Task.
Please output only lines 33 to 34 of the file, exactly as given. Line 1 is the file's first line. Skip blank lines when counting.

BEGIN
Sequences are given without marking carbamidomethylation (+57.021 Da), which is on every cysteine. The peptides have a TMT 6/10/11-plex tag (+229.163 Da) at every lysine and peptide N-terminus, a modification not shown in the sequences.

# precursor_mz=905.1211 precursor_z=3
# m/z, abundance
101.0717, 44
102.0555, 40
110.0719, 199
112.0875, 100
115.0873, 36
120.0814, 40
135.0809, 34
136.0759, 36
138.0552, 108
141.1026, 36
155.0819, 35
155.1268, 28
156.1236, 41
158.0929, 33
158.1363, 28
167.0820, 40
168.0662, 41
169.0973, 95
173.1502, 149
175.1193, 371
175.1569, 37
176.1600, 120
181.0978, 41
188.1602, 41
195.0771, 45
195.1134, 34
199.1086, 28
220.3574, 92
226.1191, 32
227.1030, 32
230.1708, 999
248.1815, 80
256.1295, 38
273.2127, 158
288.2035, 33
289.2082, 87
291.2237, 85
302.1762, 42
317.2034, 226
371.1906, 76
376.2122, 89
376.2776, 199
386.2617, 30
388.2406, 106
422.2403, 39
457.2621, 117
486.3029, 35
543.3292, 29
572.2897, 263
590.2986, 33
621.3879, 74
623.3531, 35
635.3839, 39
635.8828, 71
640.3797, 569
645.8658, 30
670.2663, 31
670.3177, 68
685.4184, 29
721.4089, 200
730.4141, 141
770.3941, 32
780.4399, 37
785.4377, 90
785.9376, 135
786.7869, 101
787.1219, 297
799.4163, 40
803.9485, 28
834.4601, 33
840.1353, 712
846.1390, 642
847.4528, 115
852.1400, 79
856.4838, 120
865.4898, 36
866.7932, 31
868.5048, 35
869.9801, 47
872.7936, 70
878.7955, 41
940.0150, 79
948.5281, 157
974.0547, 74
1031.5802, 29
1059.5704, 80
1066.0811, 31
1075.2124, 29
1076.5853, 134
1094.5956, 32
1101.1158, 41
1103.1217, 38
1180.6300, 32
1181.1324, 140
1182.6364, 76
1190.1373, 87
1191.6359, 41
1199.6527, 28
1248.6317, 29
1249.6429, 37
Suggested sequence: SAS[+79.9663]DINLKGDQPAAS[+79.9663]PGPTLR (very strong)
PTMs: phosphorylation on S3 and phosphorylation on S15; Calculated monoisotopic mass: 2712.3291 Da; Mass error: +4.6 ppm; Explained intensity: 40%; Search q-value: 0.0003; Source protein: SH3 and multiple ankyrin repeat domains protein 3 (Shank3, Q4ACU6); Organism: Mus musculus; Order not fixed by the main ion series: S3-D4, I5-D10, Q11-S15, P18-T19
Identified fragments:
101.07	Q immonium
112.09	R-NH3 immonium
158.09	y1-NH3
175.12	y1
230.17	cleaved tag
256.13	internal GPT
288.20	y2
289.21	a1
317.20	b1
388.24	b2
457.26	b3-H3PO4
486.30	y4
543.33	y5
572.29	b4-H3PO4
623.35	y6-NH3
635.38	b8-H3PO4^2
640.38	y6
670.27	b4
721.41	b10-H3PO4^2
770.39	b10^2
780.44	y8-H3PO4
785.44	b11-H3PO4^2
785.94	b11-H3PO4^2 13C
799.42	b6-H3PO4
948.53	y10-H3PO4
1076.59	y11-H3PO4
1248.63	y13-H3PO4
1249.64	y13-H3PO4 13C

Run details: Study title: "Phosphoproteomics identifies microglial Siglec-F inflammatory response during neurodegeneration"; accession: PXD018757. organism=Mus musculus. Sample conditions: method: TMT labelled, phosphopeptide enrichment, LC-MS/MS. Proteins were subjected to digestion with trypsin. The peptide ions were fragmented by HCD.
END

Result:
227.1030, 32
230.1708, 999